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Getting Involved

Here are 10 Easy Ways that you can get involved in the student anti-war movement with SDS!

1. Contact an organizer!
Talking to an organizer is a wonderful way to learn more about this movement and how you can be a part of it. The organizer can give you further instructions as to how to get involved with your local SDS chapter, how to hold a protest at your college/university, or, if being on the front lines isn’t quite your cup of tea, how you can get involved by supporting other activists. A list of organizers can be found here: Find one that is in your region! For those near Kent State University, we have a specific list of members that you can contact.

2. Find your local SDS chapter!
At the following site you can find a working list of current SDS chapters:

3. Join SDS!
This is something that you can do from the comfort of your home. Download the attached Membership Card, fill it out, and drop it in the mail! Being a member ensures you will be kept up to date on all of the latest news and all of our upcoming events. It’s as easy as that! Fill out this card and you are on your way to creating the kind of revolutionary change that SDS is aiming for!

4. Join SDS’ mailing list!
Email and let us know that you want to be on the mailing list. We will send you weekly updates about our upcoming events, and you will also receive our newsletter, New Left Notes.

5. Organize a draft burning!
Draft burnings are an important SDS tradition, and they represent a valuable kind of civil disobedience. They do not require much organization but can really bring people together and inspire people to work for change.

6. Disrupt a ROTC class!
This is something that many SDS members have done as an act of protest. It is a valuable way to make a statement.

7. Have a protest at your college/university!
Though holding a protest or demonstration seems a huge undertaking, it can in fact be small scale, depending on how much interest you can rouse. In order to hold a successful demonstration (or occupation of administrative offices on your campus, etc), you may want to get in touch with one of our organizers to get further advice and assistance (see #1)). This is perhaps the most important and valuable way to demonstrate your solidarity with SDS and your commitment to the anti-war movement!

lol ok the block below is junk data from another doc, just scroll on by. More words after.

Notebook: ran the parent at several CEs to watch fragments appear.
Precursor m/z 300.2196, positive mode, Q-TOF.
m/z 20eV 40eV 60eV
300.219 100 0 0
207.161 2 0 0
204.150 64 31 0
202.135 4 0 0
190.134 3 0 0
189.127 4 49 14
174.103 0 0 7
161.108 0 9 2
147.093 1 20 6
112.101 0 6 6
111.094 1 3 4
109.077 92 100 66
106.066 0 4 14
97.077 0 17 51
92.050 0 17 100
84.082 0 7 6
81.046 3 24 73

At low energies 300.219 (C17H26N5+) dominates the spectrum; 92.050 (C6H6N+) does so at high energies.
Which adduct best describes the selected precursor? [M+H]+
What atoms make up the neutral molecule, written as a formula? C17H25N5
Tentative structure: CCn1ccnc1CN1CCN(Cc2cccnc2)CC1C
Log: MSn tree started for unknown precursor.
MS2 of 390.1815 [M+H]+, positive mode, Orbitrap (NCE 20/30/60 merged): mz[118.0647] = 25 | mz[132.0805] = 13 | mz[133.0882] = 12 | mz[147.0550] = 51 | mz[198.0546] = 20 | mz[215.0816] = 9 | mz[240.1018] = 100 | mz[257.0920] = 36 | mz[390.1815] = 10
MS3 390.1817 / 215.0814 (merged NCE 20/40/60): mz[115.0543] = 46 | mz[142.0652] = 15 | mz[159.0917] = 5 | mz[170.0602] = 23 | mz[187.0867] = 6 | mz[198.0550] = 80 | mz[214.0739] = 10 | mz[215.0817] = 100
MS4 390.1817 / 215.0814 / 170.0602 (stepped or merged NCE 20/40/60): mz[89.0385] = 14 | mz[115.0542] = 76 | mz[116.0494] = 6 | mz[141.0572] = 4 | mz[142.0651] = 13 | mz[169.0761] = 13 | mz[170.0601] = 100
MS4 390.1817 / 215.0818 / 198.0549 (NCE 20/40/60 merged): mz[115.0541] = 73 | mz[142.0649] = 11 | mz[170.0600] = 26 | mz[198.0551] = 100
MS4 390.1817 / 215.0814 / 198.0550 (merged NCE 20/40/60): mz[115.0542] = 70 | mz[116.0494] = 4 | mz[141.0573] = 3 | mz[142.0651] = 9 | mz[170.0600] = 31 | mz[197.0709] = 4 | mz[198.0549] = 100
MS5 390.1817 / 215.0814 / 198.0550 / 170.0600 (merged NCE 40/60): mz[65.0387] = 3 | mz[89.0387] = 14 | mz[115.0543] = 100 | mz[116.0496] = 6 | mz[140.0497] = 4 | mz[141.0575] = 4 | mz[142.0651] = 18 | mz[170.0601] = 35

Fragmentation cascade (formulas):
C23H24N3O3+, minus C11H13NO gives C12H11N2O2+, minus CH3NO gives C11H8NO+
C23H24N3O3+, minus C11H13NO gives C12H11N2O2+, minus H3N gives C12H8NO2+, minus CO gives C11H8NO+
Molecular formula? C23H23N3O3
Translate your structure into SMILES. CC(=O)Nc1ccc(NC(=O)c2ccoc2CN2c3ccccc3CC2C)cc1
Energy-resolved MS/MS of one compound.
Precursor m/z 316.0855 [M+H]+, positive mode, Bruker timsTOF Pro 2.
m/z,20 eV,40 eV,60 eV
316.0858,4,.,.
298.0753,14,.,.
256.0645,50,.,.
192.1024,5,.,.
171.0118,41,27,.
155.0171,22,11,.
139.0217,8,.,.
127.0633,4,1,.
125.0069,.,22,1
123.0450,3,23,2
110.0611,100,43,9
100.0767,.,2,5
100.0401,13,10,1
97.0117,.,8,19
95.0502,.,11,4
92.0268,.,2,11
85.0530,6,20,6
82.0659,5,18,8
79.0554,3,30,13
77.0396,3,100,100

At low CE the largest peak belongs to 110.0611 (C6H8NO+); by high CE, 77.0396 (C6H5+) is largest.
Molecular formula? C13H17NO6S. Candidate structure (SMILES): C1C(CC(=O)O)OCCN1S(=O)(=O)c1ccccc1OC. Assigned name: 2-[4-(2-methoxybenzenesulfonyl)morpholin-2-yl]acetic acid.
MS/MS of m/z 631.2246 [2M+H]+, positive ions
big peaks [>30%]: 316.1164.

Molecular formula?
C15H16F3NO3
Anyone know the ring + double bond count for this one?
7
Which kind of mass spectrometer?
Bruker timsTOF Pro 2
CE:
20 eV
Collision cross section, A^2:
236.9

8. Follow the great Steve Weissman’s Advice for Civil Disobedience!
Steve Weissman offers his suggestions for how to be effectively civilly disobedient:
“To be effective C.D. should:
A. Focus as closely as possible on the issue — sit-in at Pennsylvania Avenue if you want a traffic light installed, not if you’re pissed-off over Selma. Of course, the more people you have, the more you can afford a loss of focus. Nonetheless, the action should be clear enough to add to the dialogue even after newspaper distortion. Also, in using disruption to focus attention on the responsibility of an official, a slumlord, a public agency, make sure that your selection of targets is “politically motivated.” For instance, don’t sit-in on the University President if your criticism is of the system, not of individuals.
B. In the case of Vietnam, I’d like to focus on (a) the moral horror of the war and (b) the responsibility of individual moral choice. Beyond draft-card burning and espionage, we might have a mother’s march for all victims of American policy in Vietnam, a mothers’ sit-in at the draft board or recruiting center (“Don’t make my son a paid killer.”), an invasion of naval depots with medical supplies, a vigil at Walden with intellectual administers, new torture posters without “free elections,” pray-ins in mourning clothes at the President’s church, maybe a focus on American Revolution shrines.
C. Effective C.D. should be creative, both to enlarge participation and to gain news coverage.
D. Protest of a particular condition should be posited as a defence of long-standing moral principles — the right to vote, free speech, Thou Shalt Not Kill, the Hessians were paid mercenaries Eichmann was wrong, etc.
E. A case must be made that no effective alternatives to civil disobedience existed — “we went through channels,” we’re unrepresented, etc.”

9. Organize a teach-in about Vietnam at your college or university!
At the following site, you can find SDS produced instructions for how to educate about Vietnam. Read this pamphlet both to educate yourself, and to learn how to educate others! Awareness is the first step to creating change.

10. Keep looking at this site for important updates!